Alleman remembers his first sale vividly. “Some guy from Tennessee and his girlfriend were skiing in Park City and saw my stuff at Taminah,” he recalls. “He called me at home and said, ‘There’s a piece I’m drawn to, but it’s out of my budget right now. Could I come up and take a look in your studio?’ Our ‘studio’ was in our one-bedroom apartment—it was the living room. So, they ended up taking home a painting, and we ended up taking all the cash this guy had in his wallet, plus his skis and his girlfriend’s skis!”
It was the first time, but not the last, that his work would prove compelling to a viewer. So many of his paintings work on multiple levels, stirring up memories, emotions, and a sense of intrigue in the viewer. A work like in the shadows, for example, consists simply of the back of a house of indeterminate age, a somber strip of lawn, and the branches and shadows of a couple of bare trees. Yet the point of view intrigues—the back of the house is not the part built for show—and the organic forms and shadows of nature reach toward and around the structure with an almost eerie quality. The muted tones of olives, greens, browns, and grays suggest a moment of transition—not still winter, not yet spring. The darkened interior of the house through window and door, meanwhile, feels more like a warning than an invitation.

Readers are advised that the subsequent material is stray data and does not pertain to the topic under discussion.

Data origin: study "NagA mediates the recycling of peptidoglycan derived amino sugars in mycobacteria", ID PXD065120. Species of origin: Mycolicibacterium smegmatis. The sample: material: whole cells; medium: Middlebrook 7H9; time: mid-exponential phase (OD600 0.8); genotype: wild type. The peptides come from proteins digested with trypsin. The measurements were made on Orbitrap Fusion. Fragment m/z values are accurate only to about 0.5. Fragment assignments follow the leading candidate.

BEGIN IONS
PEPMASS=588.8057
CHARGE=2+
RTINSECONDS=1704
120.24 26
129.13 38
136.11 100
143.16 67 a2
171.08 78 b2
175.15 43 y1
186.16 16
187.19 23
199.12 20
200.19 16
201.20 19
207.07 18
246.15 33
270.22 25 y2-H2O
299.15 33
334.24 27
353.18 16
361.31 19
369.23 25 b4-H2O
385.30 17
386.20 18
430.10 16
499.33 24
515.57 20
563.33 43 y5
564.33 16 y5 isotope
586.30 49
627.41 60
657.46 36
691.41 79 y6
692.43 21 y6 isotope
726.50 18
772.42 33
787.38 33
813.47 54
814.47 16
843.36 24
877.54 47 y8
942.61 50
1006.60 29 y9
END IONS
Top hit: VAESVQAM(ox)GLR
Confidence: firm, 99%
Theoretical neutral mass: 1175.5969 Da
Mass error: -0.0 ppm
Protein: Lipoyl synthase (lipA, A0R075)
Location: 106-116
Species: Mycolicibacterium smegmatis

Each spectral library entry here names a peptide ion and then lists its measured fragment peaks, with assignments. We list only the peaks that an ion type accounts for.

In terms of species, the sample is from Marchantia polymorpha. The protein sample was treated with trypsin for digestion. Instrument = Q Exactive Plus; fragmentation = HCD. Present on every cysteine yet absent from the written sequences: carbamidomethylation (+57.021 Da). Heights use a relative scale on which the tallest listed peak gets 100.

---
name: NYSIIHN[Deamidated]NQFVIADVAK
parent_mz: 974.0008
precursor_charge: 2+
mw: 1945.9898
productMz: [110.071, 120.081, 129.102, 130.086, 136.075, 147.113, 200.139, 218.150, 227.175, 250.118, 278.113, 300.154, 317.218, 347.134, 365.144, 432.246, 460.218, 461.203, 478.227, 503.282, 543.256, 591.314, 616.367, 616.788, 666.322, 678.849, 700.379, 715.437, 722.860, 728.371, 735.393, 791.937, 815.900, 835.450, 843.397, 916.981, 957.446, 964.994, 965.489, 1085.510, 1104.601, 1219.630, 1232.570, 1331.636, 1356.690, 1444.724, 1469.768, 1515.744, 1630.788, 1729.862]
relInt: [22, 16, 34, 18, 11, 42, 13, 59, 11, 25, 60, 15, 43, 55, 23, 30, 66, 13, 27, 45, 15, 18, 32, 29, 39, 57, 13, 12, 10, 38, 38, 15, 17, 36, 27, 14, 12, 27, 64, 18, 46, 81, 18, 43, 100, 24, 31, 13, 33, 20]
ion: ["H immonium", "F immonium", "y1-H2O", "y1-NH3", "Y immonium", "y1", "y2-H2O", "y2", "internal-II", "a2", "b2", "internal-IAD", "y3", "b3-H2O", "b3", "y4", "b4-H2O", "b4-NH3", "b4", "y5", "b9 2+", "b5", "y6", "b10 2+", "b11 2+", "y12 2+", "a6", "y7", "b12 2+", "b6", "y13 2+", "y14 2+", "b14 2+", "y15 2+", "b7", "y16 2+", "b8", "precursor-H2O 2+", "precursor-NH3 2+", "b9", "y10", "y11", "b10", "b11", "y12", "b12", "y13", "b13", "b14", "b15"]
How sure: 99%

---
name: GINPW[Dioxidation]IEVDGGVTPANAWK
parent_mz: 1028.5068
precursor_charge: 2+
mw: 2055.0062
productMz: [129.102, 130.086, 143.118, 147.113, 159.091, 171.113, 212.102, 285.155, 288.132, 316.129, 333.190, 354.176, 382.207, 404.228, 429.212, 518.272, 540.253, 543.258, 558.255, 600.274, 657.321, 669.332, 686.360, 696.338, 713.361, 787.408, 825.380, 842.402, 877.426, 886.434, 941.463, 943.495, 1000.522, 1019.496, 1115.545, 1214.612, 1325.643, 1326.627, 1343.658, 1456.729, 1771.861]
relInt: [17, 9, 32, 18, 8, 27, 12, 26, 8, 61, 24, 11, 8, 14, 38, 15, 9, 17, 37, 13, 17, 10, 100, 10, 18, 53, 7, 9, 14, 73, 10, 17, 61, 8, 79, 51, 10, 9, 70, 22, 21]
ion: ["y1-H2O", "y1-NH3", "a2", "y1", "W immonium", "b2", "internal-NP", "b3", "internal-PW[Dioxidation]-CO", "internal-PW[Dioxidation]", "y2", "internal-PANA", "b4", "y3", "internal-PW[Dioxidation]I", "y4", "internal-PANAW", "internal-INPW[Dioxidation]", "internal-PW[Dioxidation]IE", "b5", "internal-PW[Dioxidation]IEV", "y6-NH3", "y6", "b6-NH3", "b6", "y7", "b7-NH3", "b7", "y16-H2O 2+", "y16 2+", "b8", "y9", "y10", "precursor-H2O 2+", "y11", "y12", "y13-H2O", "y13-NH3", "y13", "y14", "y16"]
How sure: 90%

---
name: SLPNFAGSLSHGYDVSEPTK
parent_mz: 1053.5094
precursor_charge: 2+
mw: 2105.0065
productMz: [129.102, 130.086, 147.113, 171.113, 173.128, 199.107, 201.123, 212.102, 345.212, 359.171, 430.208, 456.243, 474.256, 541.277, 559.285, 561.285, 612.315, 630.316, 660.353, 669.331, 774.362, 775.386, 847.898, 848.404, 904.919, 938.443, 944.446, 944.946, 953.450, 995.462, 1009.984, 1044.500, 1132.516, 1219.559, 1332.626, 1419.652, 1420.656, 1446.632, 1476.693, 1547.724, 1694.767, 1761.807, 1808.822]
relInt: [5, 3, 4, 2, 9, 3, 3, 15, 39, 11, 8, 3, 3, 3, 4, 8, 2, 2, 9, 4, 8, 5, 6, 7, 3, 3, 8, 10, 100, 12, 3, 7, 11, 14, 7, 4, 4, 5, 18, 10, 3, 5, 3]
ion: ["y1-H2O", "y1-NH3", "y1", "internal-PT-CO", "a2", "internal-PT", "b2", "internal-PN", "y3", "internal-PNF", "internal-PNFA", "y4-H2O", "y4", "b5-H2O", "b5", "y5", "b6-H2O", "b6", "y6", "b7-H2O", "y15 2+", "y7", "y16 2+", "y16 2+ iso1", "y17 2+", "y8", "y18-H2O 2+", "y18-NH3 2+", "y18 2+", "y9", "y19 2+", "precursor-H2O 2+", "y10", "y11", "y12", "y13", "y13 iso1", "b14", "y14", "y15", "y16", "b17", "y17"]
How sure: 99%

“With every painting I do—landscape, figurative, architectural—I don’t really see a subject fully until I’ve walked all the way around it,” Alleman says. “I’m looking for the design elements that jump out and say, ‘This is a great painting.’ And it’s often not the most obvious vantage point. Likewise, when it comes to capturing a mood or a time. I don’t look at a bare tree and see something barren or dead. I don’t see a gray or dismal scene. To me, there’s always a sense of what’s to come. I prefer to capture a tree without its leaves at the stage where spring is just around the corner—the moment before the moment. Rather than, ‘Blossoms! Yay, spring!’”